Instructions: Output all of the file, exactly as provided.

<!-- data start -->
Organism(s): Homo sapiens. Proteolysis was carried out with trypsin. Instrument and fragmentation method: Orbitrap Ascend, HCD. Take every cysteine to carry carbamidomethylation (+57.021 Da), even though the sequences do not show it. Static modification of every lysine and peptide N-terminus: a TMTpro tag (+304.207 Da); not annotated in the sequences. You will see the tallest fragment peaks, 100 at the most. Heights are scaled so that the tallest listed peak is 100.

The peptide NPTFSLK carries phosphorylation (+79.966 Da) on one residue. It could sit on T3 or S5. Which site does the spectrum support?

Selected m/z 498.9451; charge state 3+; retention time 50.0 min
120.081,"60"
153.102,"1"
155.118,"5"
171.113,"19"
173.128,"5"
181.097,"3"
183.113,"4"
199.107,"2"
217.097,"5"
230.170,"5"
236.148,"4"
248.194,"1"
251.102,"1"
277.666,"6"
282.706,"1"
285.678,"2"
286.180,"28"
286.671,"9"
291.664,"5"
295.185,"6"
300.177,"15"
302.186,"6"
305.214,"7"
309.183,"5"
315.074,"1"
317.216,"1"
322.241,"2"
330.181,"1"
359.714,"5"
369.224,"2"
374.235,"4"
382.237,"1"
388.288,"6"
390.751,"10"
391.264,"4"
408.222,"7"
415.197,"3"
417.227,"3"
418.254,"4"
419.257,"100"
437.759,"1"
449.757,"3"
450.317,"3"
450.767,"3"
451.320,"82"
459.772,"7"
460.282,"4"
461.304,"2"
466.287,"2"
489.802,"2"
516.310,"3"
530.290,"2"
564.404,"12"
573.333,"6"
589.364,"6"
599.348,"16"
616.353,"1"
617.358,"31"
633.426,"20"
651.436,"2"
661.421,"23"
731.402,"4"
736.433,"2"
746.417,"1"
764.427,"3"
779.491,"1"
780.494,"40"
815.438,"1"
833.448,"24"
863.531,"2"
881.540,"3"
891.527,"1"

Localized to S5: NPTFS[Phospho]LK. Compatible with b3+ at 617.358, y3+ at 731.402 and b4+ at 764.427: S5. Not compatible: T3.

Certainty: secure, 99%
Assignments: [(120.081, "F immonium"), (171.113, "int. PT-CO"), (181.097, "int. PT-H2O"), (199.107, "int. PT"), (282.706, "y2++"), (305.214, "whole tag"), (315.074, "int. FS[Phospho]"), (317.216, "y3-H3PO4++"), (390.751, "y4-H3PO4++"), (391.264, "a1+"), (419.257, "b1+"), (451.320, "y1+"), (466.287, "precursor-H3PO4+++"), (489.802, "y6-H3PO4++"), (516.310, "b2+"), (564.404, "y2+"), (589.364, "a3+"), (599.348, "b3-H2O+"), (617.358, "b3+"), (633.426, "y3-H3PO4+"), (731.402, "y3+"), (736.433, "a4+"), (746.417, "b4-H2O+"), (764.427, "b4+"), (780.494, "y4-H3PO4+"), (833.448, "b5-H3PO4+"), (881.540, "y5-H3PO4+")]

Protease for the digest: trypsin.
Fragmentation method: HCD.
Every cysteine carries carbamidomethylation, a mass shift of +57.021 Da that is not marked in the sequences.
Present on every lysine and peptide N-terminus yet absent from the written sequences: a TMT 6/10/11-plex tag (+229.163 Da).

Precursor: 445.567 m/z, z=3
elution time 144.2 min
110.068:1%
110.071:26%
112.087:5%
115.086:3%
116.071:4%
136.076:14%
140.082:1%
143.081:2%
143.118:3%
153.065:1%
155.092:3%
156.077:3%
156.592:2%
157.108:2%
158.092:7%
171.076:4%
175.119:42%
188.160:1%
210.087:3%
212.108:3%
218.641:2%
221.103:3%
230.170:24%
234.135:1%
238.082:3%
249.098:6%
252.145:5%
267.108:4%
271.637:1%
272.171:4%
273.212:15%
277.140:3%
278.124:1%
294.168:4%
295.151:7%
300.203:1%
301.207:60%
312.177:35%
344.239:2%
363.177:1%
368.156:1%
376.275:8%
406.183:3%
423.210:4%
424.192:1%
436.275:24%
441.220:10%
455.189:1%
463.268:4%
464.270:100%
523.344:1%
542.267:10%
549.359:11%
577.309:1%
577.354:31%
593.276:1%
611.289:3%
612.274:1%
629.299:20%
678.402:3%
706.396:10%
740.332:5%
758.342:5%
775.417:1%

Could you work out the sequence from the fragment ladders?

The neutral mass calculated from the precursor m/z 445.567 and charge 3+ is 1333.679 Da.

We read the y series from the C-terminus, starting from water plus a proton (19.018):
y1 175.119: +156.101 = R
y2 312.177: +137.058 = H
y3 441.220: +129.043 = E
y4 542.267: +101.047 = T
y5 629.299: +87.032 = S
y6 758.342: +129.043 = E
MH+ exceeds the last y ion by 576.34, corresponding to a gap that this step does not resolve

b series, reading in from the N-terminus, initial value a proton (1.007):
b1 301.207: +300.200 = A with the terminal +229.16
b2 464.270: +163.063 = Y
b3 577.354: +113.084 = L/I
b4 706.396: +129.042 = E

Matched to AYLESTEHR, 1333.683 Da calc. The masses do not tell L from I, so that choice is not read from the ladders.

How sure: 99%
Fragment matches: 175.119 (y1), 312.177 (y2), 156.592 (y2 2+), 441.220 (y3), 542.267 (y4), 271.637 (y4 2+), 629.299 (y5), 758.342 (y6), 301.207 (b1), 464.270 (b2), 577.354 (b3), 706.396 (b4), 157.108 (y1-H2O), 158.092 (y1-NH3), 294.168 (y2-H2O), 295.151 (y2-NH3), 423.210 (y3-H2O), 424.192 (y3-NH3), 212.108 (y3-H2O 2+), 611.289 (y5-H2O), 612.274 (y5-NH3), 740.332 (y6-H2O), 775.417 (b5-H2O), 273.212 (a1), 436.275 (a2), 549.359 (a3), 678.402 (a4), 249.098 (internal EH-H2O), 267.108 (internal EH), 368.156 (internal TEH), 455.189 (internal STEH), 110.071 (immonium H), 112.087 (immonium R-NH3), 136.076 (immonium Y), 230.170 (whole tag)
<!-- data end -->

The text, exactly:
Organism(s): Homo sapiens. Proteolysis was carried out with trypsin. Instrument and fragmentation method: Orbitrap Ascend, HCD. Take every cysteine to carry carbamidomethylation (+57.021 Da), even though the sequences do not show it. Static modification of every lysine and peptide N-terminus: a TMTpro tag (+304.207 Da); not annotated in the sequences. You will see the tallest fragment peaks, 100 at the most. Heights are scaled so that the tallest listed peak is 100.

The peptide NPTFSLK carries phosphorylation (+79.966 Da) on one residue. It could sit on T3 or S5. Which site does the spectrum support?

Selected m/z 498.9451; charge state 3+; retention time 50.0 min
120.081,"60"
153.102,"1"
155.118,"5"
171.113,"19"
173.128,"5"
181.097,"3"
183.113,"4"
199.107,"2"
217.097,"5"
230.170,"5"
236.148,"4"
248.194,"1"
251.102,"1"
277.666,"6"
282.706,"1"
285.678,"2"
286.180,"28"
286.671,"9"
291.664,"5"
295.185,"6"
300.177,"15"
302.186,"6"
305.214,"7"
309.183,"5"
315.074,"1"
317.216,"1"
322.241,"2"
330.181,"1"
359.714,"5"
369.224,"2"
374.235,"4"
382.237,"1"
388.288,"6"
390.751,"10"
391.264,"4"
408.222,"7"
415.197,"3"
417.227,"3"
418.254,"4"
419.257,"100"
437.759,"1"
449.757,"3"
450.317,"3"
450.767,"3"
451.320,"82"
459.772,"7"
460.282,"4"
461.304,"2"
466.287,"2"
489.802,"2"
516.310,"3"
530.290,"2"
564.404,"12"
573.333,"6"
589.364,"6"
599.348,"16"
616.353,"1"
617.358,"31"
633.426,"20"
651.436,"2"
661.421,"23"
731.402,"4"
736.433,"2"
746.417,"1"
764.427,"3"
779.491,"1"
780.494,"40"
815.438,"1"
833.448,"24"
863.531,"2"
881.540,"3"
891.527,"1"

Localized to S5: NPTFS[Phospho]LK. Compatible with b3+ at 617.358, y3+ at 731.402 and b4+ at 764.427: S5. Not compatible: T3.

Certainty: secure, 99%
Assignments: [(120.081, "F immonium"), (171.113, "int. PT-CO"), (181.097, "int. PT-H2O"), (199.107, "int. PT"), (282.706, "y2++"), (305.214, "whole tag"), (315.074, "int. FS[Phospho]"), (317.216, "y3-H3PO4++"), (390.751, "y4-H3PO4++"), (391.264, "a1+"), (419.257, "b1+"), (451.320, "y1+"), (466.287, "precursor-H3PO4+++"), (489.802, "y6-H3PO4++"), (516.310, "b2+"), (564.404, "y2+"), (589.364, "a3+"), (599.348, "b3-H2O+"), (617.358, "b3+"), (633.426, "y3-H3PO4+"), (731.402, "y3+"), (736.433, "a4+"), (746.417, "b4-H2O+"), (764.427, "b4+"), (780.494, "y4-H3PO4+"), (833.448, "b5-H3PO4+"), (881.540, "y5-H3PO4+")]

Protease for the digest: trypsin.
Fragmentation method: HCD.
Every cysteine carries carbamidomethylation, a mass shift of +57.021 Da that is not marked in the sequences.
Present on every lysine and peptide N-terminus yet absent from the written sequences: a TMT 6/10/11-plex tag (+229.163 Da).

Precursor: 445.567 m/z, z=3
elution time 144.2 min
110.068:1%
110.071:26%
112.087:5%
115.086:3%
116.071:4%
136.076:14%
140.082:1%
143.081:2%
143.118:3%
153.065:1%
155.092:3%
156.077:3%
156.592:2%
157.108:2%
158.092:7%
171.076:4%
175.119:42%
188.160:1%
210.087:3%
212.108:3%
218.641:2%
221.103:3%
230.170:24%
234.135:1%
238.082:3%
249.098:6%
252.145:5%
267.108:4%
271.637:1%
272.171:4%
273.212:15%
277.140:3%
278.124:1%
294.168:4%
295.151:7%
300.203:1%
301.207:60%
312.177:35%
344.239:2%
363.177:1%
368.156:1%
376.275:8%
406.183:3%
423.210:4%
424.192:1%
436.275:24%
441.220:10%
455.189:1%
463.268:4%
464.270:100%
523.344:1%
542.267:10%
549.359:11%
577.309:1%
577.354:31%
593.276:1%
611.289:3%
612.274:1%
629.299:20%
678.402:3%
706.396:10%
740.332:5%
758.342:5%
775.417:1%

Could you work out the sequence from the fragment ladders?

The neutral mass calculated from the precursor m/z 445.567 and charge 3+ is 1333.679 Da.

We read the y series from the C-terminus, starting from water plus a proton (19.018):
y1 175.119: +156.101 = R
y2 312.177: +137.058 = H
y3 441.220: +129.043 = E
y4 542.267: +101.047 = T
y5 629.299: +87.032 = S
y6 758.342: +129.043 = E
MH+ exceeds the last y ion by 576.34, corresponding to a gap that this step does not resolve

b series, reading in from the N-terminus, initial value a proton (1.007):
b1 301.207: +300.200 = A with the terminal +229.16
b2 464.270: +163.063 = Y
b3 577.354: +113.084 = L/I
b4 706.396: +129.042 = E

Matched to AYLESTEHR, 1333.683 Da calc. The masses do not tell L from I, so that choice is not read from the ladders.

How sure: 99%
Fragment matches: 175.119 (y1), 312.177 (y2), 156.592 (y2 2+), 441.220 (y3), 542.267 (y4), 271.637 (y4 2+), 629.299 (y5), 758.342 (y6), 301.207 (b1), 464.270 (b2), 577.354 (b3), 706.396 (b4), 157.108 (y1-H2O), 158.092 (y1-NH3), 294.168 (y2-H2O), 295.151 (y2-NH3), 423.210 (y3-H2O), 424.192 (y3-NH3), 212.108 (y3-H2O 2+), 611.289 (y5-H2O), 612.274 (y5-NH3), 740.332 (y6-H2O), 775.417 (b5-H2O), 273.212 (a1), 436.275 (a2), 549.359 (a3), 678.402 (a4), 249.098 (internal EH-H2O), 267.108 (internal EH), 368.156 (internal TEH), 455.189 (internal STEH), 110.071 (immonium H), 112.087 (immonium R-NH3), 136.076 (immonium Y), 230.170 (whole tag)